- Naturally, there might also be tears in those eyes. But do they simply roll down the person’s cheeks? Might they possibly be retained, unshed, giving the eyes a moist sheen?
- Are the eyes red from weeping? Are they even a bit swollen?
- Is the person pale from grief? Are their cheeks slowly reddening, as though from fever or as though the redness of their eyes almost appears to be leaking out?
- Is the person’s hair dishevelled?
- Did the person get dressed this morning? Or are they still in their pajamas or jogging sweat pants? Did they get some bad news just as they came out of the shower, so that either there’s still a forgotten towel wrapping up their hair or the towel is gone, but the hair dried in kind of lank, uncombed ringlets?
How does she or he behave?
What does this person do that might make an outside observer look on and say, “Oh man, that person must really be grieving”?
- The person might also drag his or her feet when walking across the room.
- Perhaps the person sits kind of stiffly, as though trying to hold himself or herself together.
- If that’s the case, the person might not respond to comforting acts or gestures, because to respond in any way might be to open up to much and finally lose all control.
- The person might also be holding something tightly—a handkerchief, a tissue, a set of keys, a small memento of the person who has departed, something like that—in kind of a tight grip, for a similar reason as above—to hang on and not lose control.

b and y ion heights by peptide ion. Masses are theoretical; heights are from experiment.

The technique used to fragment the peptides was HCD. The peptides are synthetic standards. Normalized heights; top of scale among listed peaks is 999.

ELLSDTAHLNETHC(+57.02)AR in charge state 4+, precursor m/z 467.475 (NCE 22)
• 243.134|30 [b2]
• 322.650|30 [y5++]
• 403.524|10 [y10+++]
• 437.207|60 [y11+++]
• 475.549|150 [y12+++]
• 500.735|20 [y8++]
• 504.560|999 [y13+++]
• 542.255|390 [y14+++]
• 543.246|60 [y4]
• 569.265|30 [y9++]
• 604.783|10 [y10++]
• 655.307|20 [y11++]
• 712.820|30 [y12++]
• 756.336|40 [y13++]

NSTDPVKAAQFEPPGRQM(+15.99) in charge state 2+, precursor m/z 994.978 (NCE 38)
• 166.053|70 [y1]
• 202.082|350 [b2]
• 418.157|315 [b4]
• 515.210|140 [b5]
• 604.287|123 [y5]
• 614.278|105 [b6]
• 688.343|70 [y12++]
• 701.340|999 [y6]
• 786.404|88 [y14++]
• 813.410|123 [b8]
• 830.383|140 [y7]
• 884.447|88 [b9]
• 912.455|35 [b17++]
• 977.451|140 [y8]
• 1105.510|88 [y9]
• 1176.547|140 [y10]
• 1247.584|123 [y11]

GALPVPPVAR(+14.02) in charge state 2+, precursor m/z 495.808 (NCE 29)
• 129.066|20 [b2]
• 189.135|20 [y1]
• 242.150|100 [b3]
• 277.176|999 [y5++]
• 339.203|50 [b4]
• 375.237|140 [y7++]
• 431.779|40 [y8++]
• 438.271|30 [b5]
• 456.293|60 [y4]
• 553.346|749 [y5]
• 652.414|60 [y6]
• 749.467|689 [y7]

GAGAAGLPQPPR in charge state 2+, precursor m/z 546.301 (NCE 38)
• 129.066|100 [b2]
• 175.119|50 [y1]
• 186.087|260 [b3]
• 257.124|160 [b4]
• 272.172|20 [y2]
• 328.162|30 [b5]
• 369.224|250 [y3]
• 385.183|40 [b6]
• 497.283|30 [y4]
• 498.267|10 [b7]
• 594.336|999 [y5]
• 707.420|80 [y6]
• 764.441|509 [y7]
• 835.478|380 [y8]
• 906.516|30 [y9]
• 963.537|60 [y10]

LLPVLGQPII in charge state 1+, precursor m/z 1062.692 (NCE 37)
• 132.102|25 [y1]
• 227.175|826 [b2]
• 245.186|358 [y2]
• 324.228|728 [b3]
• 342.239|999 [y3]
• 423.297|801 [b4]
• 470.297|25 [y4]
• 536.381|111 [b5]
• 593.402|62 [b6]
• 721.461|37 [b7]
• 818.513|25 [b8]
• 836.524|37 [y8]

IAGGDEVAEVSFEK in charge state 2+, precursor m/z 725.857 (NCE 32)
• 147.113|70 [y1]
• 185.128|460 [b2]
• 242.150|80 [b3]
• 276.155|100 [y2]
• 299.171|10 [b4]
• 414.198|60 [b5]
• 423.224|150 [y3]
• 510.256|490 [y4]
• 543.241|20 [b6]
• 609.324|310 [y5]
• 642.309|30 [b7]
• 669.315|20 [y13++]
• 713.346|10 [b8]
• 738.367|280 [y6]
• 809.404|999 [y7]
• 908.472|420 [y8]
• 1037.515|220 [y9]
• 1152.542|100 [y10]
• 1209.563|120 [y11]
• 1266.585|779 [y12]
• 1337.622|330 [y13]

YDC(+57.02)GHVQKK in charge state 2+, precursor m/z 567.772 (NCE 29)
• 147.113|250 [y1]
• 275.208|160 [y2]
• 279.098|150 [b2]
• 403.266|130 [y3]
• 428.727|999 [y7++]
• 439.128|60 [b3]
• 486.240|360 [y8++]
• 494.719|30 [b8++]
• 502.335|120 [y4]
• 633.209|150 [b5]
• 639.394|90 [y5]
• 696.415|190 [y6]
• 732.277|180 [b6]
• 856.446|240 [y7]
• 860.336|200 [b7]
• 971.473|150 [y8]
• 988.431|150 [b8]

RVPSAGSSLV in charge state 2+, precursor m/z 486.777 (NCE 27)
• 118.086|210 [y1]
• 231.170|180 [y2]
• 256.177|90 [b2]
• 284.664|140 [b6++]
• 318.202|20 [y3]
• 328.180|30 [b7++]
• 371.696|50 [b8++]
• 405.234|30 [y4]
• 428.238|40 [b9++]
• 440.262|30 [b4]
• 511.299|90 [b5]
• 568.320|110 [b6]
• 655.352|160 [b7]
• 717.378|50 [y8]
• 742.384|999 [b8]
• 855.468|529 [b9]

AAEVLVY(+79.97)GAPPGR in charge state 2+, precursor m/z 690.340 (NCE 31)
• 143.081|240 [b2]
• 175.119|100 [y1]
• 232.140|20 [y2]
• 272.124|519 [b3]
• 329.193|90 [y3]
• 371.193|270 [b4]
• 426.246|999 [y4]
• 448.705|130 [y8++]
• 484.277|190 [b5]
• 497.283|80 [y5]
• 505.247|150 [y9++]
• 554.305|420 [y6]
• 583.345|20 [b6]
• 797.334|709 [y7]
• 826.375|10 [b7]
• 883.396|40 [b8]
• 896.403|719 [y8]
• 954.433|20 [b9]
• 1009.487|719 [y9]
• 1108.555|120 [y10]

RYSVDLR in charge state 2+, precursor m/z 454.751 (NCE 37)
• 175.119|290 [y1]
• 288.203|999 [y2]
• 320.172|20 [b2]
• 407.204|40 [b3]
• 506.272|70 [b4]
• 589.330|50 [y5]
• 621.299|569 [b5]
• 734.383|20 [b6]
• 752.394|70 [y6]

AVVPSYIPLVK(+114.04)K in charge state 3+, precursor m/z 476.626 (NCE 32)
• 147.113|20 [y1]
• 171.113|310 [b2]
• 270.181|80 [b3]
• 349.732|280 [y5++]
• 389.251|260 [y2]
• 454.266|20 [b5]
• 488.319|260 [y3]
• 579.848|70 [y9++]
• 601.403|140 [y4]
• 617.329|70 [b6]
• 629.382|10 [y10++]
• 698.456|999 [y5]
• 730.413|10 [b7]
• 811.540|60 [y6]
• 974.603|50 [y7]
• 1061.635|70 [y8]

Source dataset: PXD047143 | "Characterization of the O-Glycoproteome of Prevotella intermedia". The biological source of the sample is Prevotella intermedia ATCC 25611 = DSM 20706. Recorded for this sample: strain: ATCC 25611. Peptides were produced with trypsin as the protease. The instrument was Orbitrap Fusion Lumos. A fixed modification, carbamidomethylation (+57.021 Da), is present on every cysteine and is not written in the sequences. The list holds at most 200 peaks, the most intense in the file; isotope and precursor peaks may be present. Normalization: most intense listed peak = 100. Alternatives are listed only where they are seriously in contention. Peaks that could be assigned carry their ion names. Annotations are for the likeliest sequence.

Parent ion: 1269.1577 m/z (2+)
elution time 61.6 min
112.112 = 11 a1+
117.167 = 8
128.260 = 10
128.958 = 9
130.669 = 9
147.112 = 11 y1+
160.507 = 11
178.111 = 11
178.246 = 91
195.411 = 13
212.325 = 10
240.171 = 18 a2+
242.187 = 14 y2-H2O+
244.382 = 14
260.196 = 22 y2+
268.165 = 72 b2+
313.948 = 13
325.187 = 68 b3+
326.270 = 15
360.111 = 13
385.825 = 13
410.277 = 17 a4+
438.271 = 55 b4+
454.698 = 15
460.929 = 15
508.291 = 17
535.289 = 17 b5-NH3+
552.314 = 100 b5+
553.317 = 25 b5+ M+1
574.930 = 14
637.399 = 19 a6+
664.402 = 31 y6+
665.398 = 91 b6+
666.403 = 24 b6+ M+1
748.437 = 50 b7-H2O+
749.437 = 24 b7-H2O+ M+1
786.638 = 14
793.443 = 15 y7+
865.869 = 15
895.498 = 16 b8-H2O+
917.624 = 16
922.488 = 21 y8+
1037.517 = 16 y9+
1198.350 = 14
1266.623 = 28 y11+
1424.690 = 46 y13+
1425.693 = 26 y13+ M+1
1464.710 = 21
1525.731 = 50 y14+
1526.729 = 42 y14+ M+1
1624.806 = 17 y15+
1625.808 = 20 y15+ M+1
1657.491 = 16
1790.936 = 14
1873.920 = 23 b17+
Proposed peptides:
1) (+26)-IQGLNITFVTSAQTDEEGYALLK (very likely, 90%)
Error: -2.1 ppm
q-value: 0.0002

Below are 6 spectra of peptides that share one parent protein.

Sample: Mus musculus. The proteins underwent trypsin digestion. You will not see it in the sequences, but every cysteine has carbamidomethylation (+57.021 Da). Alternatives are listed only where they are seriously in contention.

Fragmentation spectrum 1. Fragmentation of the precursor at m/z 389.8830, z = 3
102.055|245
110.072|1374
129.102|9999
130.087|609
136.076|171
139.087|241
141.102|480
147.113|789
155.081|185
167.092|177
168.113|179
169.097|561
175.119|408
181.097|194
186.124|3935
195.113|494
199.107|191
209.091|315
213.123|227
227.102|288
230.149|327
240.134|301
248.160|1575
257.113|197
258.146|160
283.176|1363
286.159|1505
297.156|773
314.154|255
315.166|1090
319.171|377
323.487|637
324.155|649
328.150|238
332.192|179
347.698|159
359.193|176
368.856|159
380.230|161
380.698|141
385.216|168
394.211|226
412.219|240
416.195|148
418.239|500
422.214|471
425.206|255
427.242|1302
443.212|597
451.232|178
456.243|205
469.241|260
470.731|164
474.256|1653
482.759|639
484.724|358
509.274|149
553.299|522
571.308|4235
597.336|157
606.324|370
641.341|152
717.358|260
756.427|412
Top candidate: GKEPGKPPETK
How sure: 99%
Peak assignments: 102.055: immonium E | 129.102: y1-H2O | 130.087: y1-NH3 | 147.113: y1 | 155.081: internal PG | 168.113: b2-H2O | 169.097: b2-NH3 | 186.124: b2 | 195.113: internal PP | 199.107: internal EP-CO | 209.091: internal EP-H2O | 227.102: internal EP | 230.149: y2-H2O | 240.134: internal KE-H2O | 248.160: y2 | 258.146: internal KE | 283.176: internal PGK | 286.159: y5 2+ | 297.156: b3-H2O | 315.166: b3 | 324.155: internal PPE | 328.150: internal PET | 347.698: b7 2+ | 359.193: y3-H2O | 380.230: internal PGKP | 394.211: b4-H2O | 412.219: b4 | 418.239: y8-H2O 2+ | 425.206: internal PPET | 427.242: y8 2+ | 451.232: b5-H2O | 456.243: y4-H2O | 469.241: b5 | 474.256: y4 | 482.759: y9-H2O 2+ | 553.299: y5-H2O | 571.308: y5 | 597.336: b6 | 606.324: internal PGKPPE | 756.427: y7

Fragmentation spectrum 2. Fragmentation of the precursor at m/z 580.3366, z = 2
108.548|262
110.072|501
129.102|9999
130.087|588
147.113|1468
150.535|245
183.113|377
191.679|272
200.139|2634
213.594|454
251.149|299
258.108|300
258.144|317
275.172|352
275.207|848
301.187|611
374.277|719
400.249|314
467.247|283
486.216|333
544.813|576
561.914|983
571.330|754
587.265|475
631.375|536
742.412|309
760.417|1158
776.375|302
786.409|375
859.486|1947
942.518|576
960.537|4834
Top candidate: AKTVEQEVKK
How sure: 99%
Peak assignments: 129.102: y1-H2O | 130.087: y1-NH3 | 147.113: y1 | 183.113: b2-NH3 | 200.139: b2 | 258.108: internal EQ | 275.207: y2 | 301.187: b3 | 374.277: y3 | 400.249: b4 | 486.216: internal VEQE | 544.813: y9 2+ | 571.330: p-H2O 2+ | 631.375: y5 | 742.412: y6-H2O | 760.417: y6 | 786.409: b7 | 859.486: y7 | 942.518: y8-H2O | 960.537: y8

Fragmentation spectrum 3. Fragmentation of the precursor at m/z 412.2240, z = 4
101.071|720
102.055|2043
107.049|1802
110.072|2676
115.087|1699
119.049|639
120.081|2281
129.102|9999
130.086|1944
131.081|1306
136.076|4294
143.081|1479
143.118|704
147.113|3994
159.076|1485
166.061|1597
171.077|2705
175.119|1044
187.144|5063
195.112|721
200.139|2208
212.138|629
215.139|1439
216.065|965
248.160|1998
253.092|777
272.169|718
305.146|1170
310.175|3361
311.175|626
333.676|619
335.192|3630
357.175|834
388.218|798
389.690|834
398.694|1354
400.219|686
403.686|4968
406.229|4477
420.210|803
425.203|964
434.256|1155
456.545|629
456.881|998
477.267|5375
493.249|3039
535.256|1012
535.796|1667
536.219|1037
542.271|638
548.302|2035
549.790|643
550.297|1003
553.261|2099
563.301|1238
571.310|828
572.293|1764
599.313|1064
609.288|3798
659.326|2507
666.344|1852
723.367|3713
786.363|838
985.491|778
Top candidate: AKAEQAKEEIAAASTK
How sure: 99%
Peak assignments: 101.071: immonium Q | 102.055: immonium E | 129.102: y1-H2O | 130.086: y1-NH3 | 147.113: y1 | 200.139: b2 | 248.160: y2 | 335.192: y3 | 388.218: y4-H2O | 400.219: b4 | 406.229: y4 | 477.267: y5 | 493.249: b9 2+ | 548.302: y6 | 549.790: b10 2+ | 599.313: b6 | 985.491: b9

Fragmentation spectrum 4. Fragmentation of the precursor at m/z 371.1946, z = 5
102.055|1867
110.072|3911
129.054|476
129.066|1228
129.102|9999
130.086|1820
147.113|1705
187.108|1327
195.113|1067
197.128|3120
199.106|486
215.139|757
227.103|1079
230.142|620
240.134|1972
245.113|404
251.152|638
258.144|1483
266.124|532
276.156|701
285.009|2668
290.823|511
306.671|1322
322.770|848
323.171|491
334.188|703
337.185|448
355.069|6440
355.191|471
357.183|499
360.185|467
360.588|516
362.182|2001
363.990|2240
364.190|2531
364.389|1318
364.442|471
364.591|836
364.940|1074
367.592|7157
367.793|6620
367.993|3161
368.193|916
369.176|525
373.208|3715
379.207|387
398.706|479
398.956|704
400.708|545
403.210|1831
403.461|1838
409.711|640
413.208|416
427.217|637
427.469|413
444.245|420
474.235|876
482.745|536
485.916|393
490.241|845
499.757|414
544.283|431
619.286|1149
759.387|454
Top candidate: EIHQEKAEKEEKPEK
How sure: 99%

- The person’s speech might also be very terse and clipped, again for the same reasons as above. Or he or she might be unable to speak more than a few words at a time without needing to dab the eyes, blow the nose, or swallow and take some deep breaths. There might be short moments of weeping in between sentences. And if there is weeping, then the redness of the eyes would of course gradually increase.
WRITING THE SCENE
Not using THE word…
You’ve got a lot of detail to work with there. Now, here’s an example of the sort of paragraph I often give to the people whose stories I edit, to try to illustrate how you can convey your character’s sadness without once using a word that relates to sadness, sorrow, or grief.
He closed his eyes, the unshed tears bright on his lashes, and stumbled blindly across the room, shoulders slumping, until he met the edge of the table. He bent to press his hands flat on its surface, head hanging between his spread arms, the fringe of dark hair falling over his eyes, and he rasped, “Did…did she suffer?”